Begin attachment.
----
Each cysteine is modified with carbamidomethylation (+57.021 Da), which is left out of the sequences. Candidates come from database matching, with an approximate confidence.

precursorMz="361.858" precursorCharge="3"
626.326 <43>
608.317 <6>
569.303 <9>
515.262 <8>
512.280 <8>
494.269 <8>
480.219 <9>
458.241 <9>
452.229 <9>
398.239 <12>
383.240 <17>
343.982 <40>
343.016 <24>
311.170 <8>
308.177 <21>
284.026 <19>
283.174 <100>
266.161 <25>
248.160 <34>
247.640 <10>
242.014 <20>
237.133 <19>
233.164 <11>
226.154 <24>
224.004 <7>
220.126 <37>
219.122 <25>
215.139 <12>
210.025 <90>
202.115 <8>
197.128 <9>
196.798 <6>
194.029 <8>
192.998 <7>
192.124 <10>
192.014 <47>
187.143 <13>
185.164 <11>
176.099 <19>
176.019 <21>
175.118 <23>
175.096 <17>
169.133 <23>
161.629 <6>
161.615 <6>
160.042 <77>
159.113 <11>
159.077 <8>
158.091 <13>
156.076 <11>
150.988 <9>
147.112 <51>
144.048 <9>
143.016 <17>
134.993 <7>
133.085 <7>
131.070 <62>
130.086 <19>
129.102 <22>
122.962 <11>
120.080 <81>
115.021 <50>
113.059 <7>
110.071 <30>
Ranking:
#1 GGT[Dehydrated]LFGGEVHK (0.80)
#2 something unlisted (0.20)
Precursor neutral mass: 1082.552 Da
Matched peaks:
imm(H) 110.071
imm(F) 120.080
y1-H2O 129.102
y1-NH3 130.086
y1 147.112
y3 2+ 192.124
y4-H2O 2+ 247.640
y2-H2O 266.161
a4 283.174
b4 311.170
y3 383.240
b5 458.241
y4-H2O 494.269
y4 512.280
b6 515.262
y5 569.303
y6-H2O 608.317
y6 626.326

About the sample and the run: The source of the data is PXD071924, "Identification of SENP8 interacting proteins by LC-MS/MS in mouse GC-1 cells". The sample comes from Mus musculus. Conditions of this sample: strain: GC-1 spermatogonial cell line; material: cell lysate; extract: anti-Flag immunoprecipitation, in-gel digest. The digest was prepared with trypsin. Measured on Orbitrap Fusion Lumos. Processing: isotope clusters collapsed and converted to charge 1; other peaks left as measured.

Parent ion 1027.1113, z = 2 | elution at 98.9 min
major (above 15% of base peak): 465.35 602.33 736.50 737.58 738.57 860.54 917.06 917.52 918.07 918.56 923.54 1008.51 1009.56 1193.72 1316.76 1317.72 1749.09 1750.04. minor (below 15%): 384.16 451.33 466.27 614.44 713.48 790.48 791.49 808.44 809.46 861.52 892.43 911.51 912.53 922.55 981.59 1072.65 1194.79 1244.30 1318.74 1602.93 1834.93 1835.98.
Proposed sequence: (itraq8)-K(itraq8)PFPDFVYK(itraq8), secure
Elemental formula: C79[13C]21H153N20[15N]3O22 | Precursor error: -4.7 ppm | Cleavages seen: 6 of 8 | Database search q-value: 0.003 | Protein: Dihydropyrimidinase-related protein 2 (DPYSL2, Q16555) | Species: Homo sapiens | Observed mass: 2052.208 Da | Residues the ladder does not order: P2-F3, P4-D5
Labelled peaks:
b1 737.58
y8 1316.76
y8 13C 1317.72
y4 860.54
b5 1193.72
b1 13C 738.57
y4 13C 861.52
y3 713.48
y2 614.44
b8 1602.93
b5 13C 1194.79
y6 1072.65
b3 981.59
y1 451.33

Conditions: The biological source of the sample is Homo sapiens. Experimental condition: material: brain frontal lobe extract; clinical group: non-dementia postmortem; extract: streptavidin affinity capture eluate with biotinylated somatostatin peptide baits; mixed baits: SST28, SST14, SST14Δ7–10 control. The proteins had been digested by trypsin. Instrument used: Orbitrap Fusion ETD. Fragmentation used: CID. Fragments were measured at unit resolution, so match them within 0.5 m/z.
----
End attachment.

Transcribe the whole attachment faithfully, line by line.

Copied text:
Each cysteine is modified with carbamidomethylation (+57.021 Da), which is left out of the sequences. Candidates come from database matching, with an approximate confidence.

precursorMz="361.858" precursorCharge="3"
626.326 <43>
608.317 <6>
569.303 <9>
515.262 <8>
512.280 <8>
494.269 <8>
480.219 <9>
458.241 <9>
452.229 <9>
398.239 <12>
383.240 <17>
343.982 <40>
343.016 <24>
311.170 <8>
308.177 <21>
284.026 <19>
283.174 <100>
266.161 <25>
248.160 <34>
247.640 <10>
242.014 <20>
237.133 <19>
233.164 <11>
226.154 <24>
224.004 <7>
220.126 <37>
219.122 <25>
215.139 <12>
210.025 <90>
202.115 <8>
197.128 <9>
196.798 <6>
194.029 <8>
192.998 <7>
192.124 <10>
192.014 <47>
187.143 <13>
185.164 <11>
176.099 <19>
176.019 <21>
175.118 <23>
175.096 <17>
169.133 <23>
161.629 <6>
161.615 <6>
160.042 <77>
159.113 <11>
159.077 <8>
158.091 <13>
156.076 <11>
150.988 <9>
147.112 <51>
144.048 <9>
143.016 <17>
134.993 <7>
133.085 <7>
131.070 <62>
130.086 <19>
129.102 <22>
122.962 <11>
120.080 <81>
115.021 <50>
113.059 <7>
110.071 <30>
Ranking:
#1 GGT[Dehydrated]LFGGEVHK (0.80)
#2 something unlisted (0.20)
Precursor neutral mass: 1082.552 Da
Matched peaks:
imm(H) 110.071
imm(F) 120.080
y1-H2O 129.102
y1-NH3 130.086
y1 147.112
y3 2+ 192.124
y4-H2O 2+ 247.640
y2-H2O 266.161
a4 283.174
b4 311.170
y3 383.240
b5 458.241
y4-H2O 494.269
y4 512.280
b6 515.262
y5 569.303
y6-H2O 608.317
y6 626.326

About the sample and the run: The source of the data is PXD071924, "Identification of SENP8 interacting proteins by LC-MS/MS in mouse GC-1 cells". The sample comes from Mus musculus. Conditions of this sample: strain: GC-1 spermatogonial cell line; material: cell lysate; extract: anti-Flag immunoprecipitation, in-gel digest. The digest was prepared with trypsin. Measured on Orbitrap Fusion Lumos. Processing: isotope clusters collapsed and converted to charge 1; other peaks left as measured.

Parent ion 1027.1113, z = 2 | elution at 98.9 min
major (above 15% of base peak): 465.35 602.33 736.50 737.58 738.57 860.54 917.06 917.52 918.07 918.56 923.54 1008.51 1009.56 1193.72 1316.76 1317.72 1749.09 1750.04. minor (below 15%): 384.16 451.33 466.27 614.44 713.48 790.48 791.49 808.44 809.46 861.52 892.43 911.51 912.53 922.55 981.59 1072.65 1194.79 1244.30 1318.74 1602.93 1834.93 1835.98.
Proposed sequence: (itraq8)-K(itraq8)PFPDFVYK(itraq8), secure
Elemental formula: C79[13C]21H153N20[15N]3O22 | Precursor error: -4.7 ppm | Cleavages seen: 6 of 8 | Database search q-value: 0.003 | Protein: Dihydropyrimidinase-related protein 2 (DPYSL2, Q16555) | Species: Homo sapiens | Observed mass: 2052.208 Da | Residues the ladder does not order: P2-F3, P4-D5
Labelled peaks:
b1 737.58
y8 1316.76
y8 13C 1317.72
y4 860.54
b5 1193.72
b1 13C 738.57
y4 13C 861.52
y3 713.48
y2 614.44
b8 1602.93
b5 13C 1194.79
y6 1072.65
b3 981.59
y1 451.33

Conditions: The biological source of the sample is Homo sapiens. Experimental condition: material: brain frontal lobe extract; clinical group: non-dementia postmortem; extract: streptavidin affinity capture eluate with biotinylated somatostatin peptide baits; mixed baits: SST28, SST14, SST14Δ7–10 control. The proteins had been digested by trypsin. Instrument used: Orbitrap Fusion ETD. Fragmentation used: CID. Fragments were measured at unit resolution, so match them within 0.5 m/z.